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A former employee of a local non-profit organization has received a prison sentence of four years for stealing thousands of dollars from the company, according to Shelby County Circuit Court records.
Kimberly Stevenson Pappas, 51, of Louisville, was granted supervised felony diversion after entering a guilty plea to the charge of theft by unlawful taking over $300, a class D felony.
The diversion program allows first-time offenders to get the charge dismissed if all conditions of the court are met, such as community service, restitution, and staying out of trouble for the time specified.
The theft was discovered in early 2007 by Barry Palm, executive director of the Professional Clubmakers' Society (PCS) in Simpsonville, where Pappas worked, according to Kentucky State Police records.
One day when Pappas was not at work, Palm took a phone call from a company that called to inform the Society that they owed them in excess of $29,000. Palm, alarmed, questioned Pappas, and was not satisfied with her answer, according to the report. He began examining the company's accounting books, and his concern grew.
The reports state that after it became obvious to him that Pappas had neglected her accounting duties and possibly was involved with the theft of money, the board asked for her resignation. She agreed, and resigned on Feb. 8.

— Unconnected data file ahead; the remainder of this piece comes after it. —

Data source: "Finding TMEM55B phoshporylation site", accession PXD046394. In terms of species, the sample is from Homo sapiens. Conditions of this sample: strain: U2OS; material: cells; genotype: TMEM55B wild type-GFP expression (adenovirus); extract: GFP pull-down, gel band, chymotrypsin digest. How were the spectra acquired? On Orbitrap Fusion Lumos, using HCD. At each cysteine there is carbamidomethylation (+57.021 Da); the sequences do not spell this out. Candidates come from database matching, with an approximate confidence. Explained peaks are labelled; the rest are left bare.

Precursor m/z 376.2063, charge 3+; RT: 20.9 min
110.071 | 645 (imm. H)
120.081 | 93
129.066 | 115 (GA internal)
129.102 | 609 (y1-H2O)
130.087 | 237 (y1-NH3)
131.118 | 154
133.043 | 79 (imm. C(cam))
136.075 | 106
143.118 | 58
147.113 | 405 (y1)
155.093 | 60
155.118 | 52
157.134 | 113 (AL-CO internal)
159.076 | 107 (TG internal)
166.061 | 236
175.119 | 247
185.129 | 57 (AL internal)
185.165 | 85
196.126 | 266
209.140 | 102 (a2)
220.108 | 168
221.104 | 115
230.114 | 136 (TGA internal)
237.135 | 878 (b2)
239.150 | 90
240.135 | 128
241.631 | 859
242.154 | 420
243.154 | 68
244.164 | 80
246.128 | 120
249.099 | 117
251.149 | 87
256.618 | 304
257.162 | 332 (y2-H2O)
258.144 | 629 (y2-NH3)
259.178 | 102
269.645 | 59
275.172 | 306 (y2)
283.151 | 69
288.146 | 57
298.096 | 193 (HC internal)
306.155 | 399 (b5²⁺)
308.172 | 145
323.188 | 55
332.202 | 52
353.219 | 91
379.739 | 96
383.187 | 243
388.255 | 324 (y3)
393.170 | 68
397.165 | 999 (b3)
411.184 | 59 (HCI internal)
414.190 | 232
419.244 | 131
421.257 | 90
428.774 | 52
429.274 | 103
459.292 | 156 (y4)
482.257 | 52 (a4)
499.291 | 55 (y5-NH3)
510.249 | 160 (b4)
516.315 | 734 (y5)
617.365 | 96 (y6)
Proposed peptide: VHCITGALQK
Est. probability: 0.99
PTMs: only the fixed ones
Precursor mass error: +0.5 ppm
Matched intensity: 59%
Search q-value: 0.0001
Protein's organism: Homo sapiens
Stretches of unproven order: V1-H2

Shortly after her resignation, the Society received four large, unexplained deposits from Pappas, in the amounts of $11,000; $10,000; $3,000; and $11,000 for a total of $35,000.
Shelby County chief deputy Gene Witt, accompanied by KSP, then went to read the Miranda Rights to her. According to the report, she confessed to taking money but told Witt she didn't think she was in much trouble because she had paid the money back. When the officers told her that according to the audit, the amount missing was more twice what she had paid back, "she seemed astonished at the amount."
The report lists the amount stolen at $77,834, and lists evidence of the crime as a taped statement and audit records. According to the report, Pappas "took advantage of her position and unlawfully took monies that belonged to her employer and used them for her own personal benefit. The theft took place between February 2006 and February 2007."
Robert Dodds of Louisville, former executive and technical director with the PCS, expressed shock and astonishment at the situation.
"I worked with her for 10 years and all that time I was deceived," he said. "And the worse thing is that she has no remorse. To her, it's no big deal if she pays it back. But because of her actions, the PCS is in deep trouble. It is closed right now, and it's a 50-50 chance whether the organization can survive."
Dobbs said Pappas was the controller at the PCS.
"She had complete control of all company finances," he said.
The PCS was founded in 1988 by the late Elmore Just. His widow, Lauren Just, said she was saddened that what her husband built may end in ruin.
"It's really sad. This organization grew from just six customers to 1,600 worldwide, and now if they can rebuild, it will a miracle," she said.
Circuit court records say that the amount of restitution that Pappas will be required to pay back is yet to be determined. That hearing is set for May 19.
Pappas did not return a call from The Sentinel-News offering her the opportunity to comment.